Art of Tea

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Tea began as a medicine, evolved into a beverage, and matured as an art. In China, in the eighth century, it entered into the realm of poetry as one of the “polite amusements”, and in Japan during the 15th century, it was rarefied it into a ceremonial form of estheticism, or Teaism.

Tea is of unparalleled importance to most eastern cultures. In Tibet there is actually a measurement called a ‘cup of tea’ that is used to describe the distance that one can walk with a cup of hot tea in one’s hand before it cools down enough to drink comfortably.

Preparing tea thoughtfully provides both virtues and delights. The Book of Tea reminds us that Tea is far more than merely a means of subsistence or even expression of sensuality; it is also a  “religion of the art of life…an excuse for the worship of purity and refinement, a sacred function.”

All great tea-cultures focus on tea’s preparation and appreciation as much as its consumption.Tea masters remind beginners that the art of tasting tea is not so much about discerning the taste, as about learning to taste more discerningly.

Over time, the tea-taster will even learn to descry tea’s subtle “return flavor”, which only fully becomes apparent about a half minute or so after each sip as the more refined elements in tea become perceptible to the palate.

Kakuzo Okakura, in his “The Book of Tea” writes: “Teaism is a cult founded on the adoration of the beautiful among the sordid facts of everyday existence. It inculcates purity and harmony, the mystery of mutual charity, the romanticism of the social order. It is essentially a worship of the imperfect, as it is a tender attempt to accomplish something possible in this impossible thing we know as life.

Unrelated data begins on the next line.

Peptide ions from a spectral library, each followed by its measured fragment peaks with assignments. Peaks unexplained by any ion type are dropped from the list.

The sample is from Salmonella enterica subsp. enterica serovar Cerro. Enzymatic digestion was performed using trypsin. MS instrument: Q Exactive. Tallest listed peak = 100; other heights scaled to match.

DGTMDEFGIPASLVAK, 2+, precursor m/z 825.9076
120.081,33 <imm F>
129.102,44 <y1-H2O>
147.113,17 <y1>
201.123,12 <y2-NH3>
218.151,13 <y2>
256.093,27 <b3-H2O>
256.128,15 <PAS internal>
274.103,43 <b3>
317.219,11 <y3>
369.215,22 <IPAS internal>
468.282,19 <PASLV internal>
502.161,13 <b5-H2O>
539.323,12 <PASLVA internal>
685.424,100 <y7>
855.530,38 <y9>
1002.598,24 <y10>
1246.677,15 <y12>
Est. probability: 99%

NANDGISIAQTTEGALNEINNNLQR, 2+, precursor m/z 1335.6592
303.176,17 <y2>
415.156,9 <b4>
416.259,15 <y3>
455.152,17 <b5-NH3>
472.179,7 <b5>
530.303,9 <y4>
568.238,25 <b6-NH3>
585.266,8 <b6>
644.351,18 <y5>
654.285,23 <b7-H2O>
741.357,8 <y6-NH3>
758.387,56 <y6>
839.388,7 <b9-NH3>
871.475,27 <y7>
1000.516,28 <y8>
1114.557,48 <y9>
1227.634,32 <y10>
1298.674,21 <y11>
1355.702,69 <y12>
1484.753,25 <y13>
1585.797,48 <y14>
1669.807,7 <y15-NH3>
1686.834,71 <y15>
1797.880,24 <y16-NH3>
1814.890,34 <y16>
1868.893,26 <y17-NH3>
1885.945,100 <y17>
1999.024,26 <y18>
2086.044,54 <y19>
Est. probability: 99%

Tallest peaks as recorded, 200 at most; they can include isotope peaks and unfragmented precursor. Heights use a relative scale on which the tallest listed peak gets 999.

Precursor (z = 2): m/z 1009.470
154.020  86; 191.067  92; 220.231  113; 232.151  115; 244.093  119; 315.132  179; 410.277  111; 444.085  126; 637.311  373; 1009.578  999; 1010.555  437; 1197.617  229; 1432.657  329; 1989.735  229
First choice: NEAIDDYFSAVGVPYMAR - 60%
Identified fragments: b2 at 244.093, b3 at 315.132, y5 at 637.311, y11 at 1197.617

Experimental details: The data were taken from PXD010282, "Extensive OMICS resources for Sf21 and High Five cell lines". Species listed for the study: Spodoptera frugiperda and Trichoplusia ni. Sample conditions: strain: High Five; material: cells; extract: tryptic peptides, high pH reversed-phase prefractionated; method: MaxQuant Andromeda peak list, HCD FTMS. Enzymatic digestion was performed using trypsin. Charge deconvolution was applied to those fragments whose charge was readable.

The Philosophy of Tea is not mere aestheticism in the ordinary acceptance of the term, for it expresses conjointly with ethics and religion our whole point of view about man and nature.  It is hygiene, for it enforces cleanliness; it is economics, for it shows comfort in simplicity rather than in the complex and costly; it is moral geometry, in as much as it defines our sense of proportion to the universe. It represents the true spirit of Eastern democracy by making all its votaries aristocrats in taste.

The heaven of modern humanity is shattered in the Cyclopean struggle for wealth and power. The world is groping in the shadow of egotism and vulgarity. Knowledge is bought through a bad conscience, benevolence practiced for the sake of utility. The East and West, like two dragons tossed in a sea of ferment, in vain strive to regain the jewel of life. We await the great Avatar. Meanwhile, let’s have a sip of tea.”